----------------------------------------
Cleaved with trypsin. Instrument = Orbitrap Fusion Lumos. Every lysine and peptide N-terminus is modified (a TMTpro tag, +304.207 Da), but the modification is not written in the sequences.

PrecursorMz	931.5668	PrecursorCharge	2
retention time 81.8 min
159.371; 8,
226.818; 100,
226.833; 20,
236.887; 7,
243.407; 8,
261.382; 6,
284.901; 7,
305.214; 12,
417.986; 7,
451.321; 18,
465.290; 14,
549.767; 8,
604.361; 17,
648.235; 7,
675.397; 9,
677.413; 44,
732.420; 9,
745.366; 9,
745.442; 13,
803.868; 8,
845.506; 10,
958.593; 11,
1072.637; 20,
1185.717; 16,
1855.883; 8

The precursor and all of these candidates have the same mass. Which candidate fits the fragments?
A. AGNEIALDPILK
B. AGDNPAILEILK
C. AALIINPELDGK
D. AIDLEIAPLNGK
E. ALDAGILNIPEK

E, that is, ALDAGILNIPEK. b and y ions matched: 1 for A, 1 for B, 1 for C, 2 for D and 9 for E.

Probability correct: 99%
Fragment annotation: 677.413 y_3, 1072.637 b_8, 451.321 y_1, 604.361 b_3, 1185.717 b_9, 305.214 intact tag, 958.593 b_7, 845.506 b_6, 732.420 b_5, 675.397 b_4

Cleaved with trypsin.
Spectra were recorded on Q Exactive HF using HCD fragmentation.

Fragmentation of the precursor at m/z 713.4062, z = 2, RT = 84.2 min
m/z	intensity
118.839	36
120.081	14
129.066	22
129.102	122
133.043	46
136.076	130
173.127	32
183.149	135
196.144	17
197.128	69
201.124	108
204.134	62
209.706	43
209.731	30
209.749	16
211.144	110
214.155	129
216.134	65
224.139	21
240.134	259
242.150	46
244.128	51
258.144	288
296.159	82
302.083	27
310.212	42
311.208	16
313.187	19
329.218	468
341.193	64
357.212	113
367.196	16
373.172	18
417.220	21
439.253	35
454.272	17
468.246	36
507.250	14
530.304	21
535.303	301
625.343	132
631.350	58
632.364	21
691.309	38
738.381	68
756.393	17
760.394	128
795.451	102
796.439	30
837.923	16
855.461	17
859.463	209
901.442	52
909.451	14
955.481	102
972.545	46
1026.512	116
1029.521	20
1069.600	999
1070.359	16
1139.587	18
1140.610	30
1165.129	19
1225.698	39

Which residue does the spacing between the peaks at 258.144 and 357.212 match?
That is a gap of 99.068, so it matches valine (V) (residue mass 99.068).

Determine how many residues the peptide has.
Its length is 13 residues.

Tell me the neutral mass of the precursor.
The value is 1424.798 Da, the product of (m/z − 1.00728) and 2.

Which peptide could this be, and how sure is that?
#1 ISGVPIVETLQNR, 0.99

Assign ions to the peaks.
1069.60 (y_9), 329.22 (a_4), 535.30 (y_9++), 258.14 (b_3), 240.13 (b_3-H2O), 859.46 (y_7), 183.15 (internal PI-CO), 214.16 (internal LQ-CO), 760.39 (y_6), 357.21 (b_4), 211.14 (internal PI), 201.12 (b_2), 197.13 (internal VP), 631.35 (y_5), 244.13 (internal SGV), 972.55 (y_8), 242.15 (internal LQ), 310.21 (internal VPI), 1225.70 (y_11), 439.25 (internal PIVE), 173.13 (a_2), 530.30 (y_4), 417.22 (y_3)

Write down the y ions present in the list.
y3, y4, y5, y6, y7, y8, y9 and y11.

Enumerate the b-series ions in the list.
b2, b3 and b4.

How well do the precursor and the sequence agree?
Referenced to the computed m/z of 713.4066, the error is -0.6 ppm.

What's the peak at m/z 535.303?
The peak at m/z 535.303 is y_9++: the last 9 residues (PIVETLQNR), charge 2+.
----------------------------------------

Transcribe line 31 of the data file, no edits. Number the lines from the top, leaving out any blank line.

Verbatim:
B. AGDNPAILEILK